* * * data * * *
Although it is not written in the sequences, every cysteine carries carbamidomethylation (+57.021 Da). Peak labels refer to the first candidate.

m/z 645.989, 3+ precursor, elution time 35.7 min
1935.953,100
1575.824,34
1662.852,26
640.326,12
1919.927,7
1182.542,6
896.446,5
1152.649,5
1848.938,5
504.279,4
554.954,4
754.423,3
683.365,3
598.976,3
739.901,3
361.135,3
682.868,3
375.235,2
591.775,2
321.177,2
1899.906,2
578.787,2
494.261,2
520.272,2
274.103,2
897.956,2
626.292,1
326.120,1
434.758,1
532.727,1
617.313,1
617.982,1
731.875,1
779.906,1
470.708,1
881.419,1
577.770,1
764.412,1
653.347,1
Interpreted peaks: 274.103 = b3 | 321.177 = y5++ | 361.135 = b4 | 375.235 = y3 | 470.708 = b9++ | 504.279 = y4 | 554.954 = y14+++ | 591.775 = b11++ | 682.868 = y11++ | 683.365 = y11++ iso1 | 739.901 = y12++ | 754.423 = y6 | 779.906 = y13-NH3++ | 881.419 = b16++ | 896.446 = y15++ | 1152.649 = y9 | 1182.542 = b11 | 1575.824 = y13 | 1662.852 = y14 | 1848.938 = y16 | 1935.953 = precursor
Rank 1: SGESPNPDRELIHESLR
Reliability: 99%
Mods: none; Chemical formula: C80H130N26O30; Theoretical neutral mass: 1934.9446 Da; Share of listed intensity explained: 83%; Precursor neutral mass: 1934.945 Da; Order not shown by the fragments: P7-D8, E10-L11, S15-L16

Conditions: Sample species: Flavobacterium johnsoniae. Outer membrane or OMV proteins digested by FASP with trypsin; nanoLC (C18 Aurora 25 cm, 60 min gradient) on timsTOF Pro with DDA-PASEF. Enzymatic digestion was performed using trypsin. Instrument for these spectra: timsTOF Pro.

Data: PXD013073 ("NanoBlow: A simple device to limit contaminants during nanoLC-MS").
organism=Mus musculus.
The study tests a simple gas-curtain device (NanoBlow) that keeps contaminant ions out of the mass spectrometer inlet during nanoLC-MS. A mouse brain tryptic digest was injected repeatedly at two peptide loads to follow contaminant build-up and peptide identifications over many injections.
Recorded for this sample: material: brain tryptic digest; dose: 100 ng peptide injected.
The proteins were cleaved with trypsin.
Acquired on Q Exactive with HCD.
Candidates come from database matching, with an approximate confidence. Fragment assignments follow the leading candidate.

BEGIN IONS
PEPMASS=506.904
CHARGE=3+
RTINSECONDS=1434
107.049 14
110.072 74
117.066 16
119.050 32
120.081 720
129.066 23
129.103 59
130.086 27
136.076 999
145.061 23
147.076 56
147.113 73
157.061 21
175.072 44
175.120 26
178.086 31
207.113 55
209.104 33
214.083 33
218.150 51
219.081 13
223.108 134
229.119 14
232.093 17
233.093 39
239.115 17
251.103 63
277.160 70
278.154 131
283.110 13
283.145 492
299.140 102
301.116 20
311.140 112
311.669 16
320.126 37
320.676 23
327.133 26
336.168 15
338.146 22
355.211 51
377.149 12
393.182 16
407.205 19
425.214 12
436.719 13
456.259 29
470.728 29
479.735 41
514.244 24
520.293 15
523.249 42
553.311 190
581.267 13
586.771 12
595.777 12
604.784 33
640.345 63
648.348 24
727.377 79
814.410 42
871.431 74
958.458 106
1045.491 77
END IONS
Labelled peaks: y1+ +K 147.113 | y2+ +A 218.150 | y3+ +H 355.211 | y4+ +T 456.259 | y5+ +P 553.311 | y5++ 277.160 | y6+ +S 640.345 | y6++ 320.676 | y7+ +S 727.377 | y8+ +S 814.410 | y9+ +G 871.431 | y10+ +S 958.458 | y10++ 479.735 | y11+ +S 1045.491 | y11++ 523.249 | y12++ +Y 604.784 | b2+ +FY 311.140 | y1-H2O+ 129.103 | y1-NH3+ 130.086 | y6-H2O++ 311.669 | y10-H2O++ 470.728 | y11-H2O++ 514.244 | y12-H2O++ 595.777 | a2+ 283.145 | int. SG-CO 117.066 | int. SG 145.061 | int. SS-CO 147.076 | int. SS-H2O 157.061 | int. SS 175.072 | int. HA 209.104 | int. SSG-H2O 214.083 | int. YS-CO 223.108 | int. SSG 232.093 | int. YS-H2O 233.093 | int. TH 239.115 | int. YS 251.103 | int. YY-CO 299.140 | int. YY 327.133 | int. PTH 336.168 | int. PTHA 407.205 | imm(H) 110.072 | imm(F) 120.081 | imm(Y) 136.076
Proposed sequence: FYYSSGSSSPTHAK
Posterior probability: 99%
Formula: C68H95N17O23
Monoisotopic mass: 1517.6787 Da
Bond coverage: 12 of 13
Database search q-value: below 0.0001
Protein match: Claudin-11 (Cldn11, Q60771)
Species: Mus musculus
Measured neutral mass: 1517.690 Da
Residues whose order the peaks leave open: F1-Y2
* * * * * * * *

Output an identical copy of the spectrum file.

Although it is not written in the sequences, every cysteine carries carbamidomethylation (+57.021 Da). Peak labels refer to the first candidate.

m/z 645.989, 3+ precursor, elution time 35.7 min
1935.953,100
1575.824,34
1662.852,26
640.326,12
1919.927,7
1182.542,6
896.446,5
1152.649,5
1848.938,5
504.279,4
554.954,4
754.423,3
683.365,3
598.976,3
739.901,3
361.135,3
682.868,3
375.235,2
591.775,2
321.177,2
1899.906,2
578.787,2
494.261,2
520.272,2
274.103,2
897.956,2
626.292,1
326.120,1
434.758,1
532.727,1
617.313,1
617.982,1
731.875,1
779.906,1
470.708,1
881.419,1
577.770,1
764.412,1
653.347,1
Interpreted peaks: 274.103 = b3 | 321.177 = y5++ | 361.135 = b4 | 375.235 = y3 | 470.708 = b9++ | 504.279 = y4 | 554.954 = y14+++ | 591.775 = b11++ | 682.868 = y11++ | 683.365 = y11++ iso1 | 739.901 = y12++ | 754.423 = y6 | 779.906 = y13-NH3++ | 881.419 = b16++ | 896.446 = y15++ | 1152.649 = y9 | 1182.542 = b11 | 1575.824 = y13 | 1662.852 = y14 | 1848.938 = y16 | 1935.953 = precursor
Rank 1: SGESPNPDRELIHESLR
Reliability: 99%
Mods: none; Chemical formula: C80H130N26O30; Theoretical neutral mass: 1934.9446 Da; Share of listed intensity explained: 83%; Precursor neutral mass: 1934.945 Da; Order not shown by the fragments: P7-D8, E10-L11, S15-L16

Conditions: Sample species: Flavobacterium johnsoniae. Outer membrane or OMV proteins digested by FASP with trypsin; nanoLC (C18 Aurora 25 cm, 60 min gradient) on timsTOF Pro with DDA-PASEF. Enzymatic digestion was performed using trypsin. Instrument for these spectra: timsTOF Pro.

Data: PXD013073 ("NanoBlow: A simple device to limit contaminants during nanoLC-MS").
organism=Mus musculus.
The study tests a simple gas-curtain device (NanoBlow) that keeps contaminant ions out of the mass spectrometer inlet during nanoLC-MS. A mouse brain tryptic digest was injected repeatedly at two peptide loads to follow contaminant build-up and peptide identifications over many injections.
Recorded for this sample: material: brain tryptic digest; dose: 100 ng peptide injected.
The proteins were cleaved with trypsin.
Acquired on Q Exactive with HCD.
Candidates come from database matching, with an approximate confidence. Fragment assignments follow the leading candidate.

BEGIN IONS
PEPMASS=506.904
CHARGE=3+
RTINSECONDS=1434
107.049 14
110.072 74
117.066 16
119.050 32
120.081 720
129.066 23
129.103 59
130.086 27
136.076 999
145.061 23
147.076 56
147.113 73
157.061 21
175.072 44
175.120 26
178.086 31
207.113 55
209.104 33
214.083 33
218.150 51
219.081 13
223.108 134
229.119 14
232.093 17
233.093 39
239.115 17
251.103 63
277.160 70
278.154 131
283.110 13
283.145 492
299.140 102
301.116 20
311.140 112
311.669 16
320.126 37
320.676 23
327.133 26
336.168 15
338.146 22
355.211 51
377.149 12
393.182 16
407.205 19
425.214 12
436.719 13
456.259 29
470.728 29
479.735 41
514.244 24
520.293 15
523.249 42
553.311 190
581.267 13
586.771 12
595.777 12
604.784 33
640.345 63
648.348 24
727.377 79
814.410 42
871.431 74
958.458 106
1045.491 77
END IONS
Labelled peaks: y1+ +K 147.113 | y2+ +A 218.150 | y3+ +H 355.211 | y4+ +T 456.259 | y5+ +P 553.311 | y5++ 277.160 | y6+ +S 640.345 | y6++ 320.676 | y7+ +S 727.377 | y8+ +S 814.410 | y9+ +G 871.431 | y10+ +S 958.458 | y10++ 479.735 | y11+ +S 1045.491 | y11++ 523.249 | y12++ +Y 604.784 | b2+ +FY 311.140 | y1-H2O+ 129.103 | y1-NH3+ 130.086 | y6-H2O++ 311.669 | y10-H2O++ 470.728 | y11-H2O++ 514.244 | y12-H2O++ 595.777 | a2+ 283.145 | int. SG-CO 117.066 | int. SG 145.061 | int. SS-CO 147.076 | int. SS-H2O 157.061 | int. SS 175.072 | int. HA 209.104 | int. SSG-H2O 214.083 | int. YS-CO 223.108 | int. SSG 232.093 | int. YS-H2O 233.093 | int. TH 239.115 | int. YS 251.103 | int. YY-CO 299.140 | int. YY 327.133 | int. PTH 336.168 | int. PTHA 407.205 | imm(H) 110.072 | imm(F) 120.081 | imm(Y) 136.076
Proposed sequence: FYYSSGSSSPTHAK
Posterior probability: 99%
Formula: C68H95N17O23
Monoisotopic mass: 1517.6787 Da
Bond coverage: 12 of 13
Database search q-value: below 0.0001
Protein match: Claudin-11 (Cldn11, Q60771)
Species: Mus musculus
Measured neutral mass: 1517.690 Da
Residues whose order the peaks leave open: F1-Y2